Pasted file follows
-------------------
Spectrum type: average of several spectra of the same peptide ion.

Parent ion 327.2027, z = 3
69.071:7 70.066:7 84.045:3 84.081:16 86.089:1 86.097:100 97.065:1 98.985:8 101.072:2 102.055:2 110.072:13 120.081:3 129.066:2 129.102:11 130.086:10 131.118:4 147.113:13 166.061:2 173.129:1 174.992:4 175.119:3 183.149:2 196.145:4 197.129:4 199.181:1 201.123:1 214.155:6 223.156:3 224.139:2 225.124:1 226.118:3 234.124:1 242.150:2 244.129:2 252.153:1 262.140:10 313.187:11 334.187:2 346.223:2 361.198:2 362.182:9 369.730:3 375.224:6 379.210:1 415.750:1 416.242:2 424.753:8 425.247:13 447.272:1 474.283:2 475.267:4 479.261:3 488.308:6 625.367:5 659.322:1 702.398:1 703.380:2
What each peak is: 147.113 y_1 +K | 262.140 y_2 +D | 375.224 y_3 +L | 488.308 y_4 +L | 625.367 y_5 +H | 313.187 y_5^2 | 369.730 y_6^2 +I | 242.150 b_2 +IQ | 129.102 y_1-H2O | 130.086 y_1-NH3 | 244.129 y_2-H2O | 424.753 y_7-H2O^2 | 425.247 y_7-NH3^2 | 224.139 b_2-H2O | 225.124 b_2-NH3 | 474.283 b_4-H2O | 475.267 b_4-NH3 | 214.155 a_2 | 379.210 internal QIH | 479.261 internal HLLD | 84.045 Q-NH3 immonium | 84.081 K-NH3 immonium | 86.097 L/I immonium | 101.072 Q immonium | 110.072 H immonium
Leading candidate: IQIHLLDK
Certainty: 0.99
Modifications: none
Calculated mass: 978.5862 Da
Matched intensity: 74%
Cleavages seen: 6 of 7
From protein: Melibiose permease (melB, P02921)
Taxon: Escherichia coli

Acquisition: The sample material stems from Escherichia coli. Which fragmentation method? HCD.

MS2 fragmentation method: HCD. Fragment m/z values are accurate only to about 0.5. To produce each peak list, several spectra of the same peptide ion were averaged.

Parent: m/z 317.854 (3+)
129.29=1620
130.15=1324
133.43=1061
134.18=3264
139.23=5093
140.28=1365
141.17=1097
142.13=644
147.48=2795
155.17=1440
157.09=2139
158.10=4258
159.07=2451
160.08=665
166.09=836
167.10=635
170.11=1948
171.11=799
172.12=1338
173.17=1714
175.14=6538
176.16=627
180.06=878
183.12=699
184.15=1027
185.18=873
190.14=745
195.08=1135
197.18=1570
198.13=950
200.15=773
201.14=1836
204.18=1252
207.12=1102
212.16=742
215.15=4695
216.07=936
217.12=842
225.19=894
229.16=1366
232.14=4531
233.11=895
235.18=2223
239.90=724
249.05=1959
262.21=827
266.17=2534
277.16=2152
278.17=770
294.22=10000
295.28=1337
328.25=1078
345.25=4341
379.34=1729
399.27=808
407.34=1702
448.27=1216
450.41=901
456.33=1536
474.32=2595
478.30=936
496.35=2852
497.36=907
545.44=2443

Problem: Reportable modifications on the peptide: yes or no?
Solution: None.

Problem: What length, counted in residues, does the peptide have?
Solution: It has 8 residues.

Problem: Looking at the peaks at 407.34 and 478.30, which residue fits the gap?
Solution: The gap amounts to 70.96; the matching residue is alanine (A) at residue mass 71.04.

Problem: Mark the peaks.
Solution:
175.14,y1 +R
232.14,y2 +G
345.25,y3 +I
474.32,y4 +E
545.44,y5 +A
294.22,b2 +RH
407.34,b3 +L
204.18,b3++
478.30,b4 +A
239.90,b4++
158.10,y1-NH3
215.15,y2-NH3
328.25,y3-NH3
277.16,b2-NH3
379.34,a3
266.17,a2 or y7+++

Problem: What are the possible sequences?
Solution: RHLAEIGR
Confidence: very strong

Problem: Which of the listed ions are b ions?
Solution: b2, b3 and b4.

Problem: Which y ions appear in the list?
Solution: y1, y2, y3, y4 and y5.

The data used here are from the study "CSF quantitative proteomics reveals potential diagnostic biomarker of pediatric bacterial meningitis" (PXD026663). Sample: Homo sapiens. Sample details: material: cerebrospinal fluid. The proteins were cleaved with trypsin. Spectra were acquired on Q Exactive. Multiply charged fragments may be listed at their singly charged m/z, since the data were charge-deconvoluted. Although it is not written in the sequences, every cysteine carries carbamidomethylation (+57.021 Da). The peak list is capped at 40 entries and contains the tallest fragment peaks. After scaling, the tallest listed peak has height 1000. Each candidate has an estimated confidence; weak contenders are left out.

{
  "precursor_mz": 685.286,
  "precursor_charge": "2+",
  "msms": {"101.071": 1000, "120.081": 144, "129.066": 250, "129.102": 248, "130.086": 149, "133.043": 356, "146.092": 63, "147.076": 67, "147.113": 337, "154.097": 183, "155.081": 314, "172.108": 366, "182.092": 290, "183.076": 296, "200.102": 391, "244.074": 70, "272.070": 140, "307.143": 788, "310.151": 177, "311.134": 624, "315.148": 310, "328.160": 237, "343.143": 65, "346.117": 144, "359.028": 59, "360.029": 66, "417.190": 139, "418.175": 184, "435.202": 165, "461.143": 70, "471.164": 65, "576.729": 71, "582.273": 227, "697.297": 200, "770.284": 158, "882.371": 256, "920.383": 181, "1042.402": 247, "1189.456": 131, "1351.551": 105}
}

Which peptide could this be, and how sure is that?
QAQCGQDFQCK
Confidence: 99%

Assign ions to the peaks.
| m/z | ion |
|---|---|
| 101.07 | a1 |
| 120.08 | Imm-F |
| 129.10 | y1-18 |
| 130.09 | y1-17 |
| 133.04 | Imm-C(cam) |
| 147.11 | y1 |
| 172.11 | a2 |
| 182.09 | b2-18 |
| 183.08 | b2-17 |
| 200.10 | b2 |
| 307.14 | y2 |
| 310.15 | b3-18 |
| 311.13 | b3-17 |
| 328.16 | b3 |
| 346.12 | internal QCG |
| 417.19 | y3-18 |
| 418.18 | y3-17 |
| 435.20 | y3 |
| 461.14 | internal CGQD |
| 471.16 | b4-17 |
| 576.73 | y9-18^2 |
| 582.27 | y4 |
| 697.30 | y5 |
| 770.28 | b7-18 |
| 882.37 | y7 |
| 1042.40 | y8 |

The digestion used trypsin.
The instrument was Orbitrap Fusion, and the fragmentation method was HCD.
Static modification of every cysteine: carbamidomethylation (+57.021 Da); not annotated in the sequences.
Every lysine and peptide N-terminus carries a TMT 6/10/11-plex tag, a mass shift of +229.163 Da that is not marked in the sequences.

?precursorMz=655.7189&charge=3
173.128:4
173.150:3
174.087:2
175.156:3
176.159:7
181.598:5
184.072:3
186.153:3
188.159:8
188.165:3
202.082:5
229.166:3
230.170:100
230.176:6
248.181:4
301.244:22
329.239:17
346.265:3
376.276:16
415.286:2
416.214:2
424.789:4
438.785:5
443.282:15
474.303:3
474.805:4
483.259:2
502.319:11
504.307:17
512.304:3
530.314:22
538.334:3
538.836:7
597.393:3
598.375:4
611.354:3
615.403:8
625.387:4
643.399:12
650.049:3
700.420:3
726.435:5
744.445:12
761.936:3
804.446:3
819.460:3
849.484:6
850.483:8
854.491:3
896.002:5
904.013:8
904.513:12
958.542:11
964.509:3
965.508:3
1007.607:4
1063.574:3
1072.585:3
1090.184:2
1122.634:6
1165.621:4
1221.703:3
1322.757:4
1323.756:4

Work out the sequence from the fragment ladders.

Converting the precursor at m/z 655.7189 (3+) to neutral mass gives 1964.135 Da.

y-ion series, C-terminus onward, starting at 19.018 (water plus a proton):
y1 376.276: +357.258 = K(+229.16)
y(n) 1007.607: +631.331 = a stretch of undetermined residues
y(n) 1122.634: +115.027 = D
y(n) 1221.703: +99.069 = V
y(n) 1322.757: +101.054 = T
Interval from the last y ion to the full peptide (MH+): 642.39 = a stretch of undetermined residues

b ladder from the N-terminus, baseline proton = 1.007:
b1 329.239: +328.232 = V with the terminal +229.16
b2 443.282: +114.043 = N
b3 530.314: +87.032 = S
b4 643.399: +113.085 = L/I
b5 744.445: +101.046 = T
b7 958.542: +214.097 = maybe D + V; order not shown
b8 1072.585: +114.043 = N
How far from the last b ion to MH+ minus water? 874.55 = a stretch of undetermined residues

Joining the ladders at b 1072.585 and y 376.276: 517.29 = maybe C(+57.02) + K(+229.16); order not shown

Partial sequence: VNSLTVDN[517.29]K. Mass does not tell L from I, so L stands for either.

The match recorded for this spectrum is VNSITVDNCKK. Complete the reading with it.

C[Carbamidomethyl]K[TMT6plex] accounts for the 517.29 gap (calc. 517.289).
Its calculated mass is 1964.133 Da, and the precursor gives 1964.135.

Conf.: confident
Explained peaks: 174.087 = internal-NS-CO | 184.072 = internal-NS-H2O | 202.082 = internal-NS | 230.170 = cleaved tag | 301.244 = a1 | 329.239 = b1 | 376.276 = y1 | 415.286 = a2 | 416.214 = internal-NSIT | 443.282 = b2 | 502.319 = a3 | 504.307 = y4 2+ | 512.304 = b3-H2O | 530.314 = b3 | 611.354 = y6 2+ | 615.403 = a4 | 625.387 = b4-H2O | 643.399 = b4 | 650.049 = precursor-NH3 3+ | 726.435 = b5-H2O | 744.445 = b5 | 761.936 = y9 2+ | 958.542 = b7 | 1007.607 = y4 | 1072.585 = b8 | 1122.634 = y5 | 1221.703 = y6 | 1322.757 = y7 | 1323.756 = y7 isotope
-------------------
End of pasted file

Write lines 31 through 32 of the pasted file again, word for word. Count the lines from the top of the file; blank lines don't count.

167.10=635
170.11=1948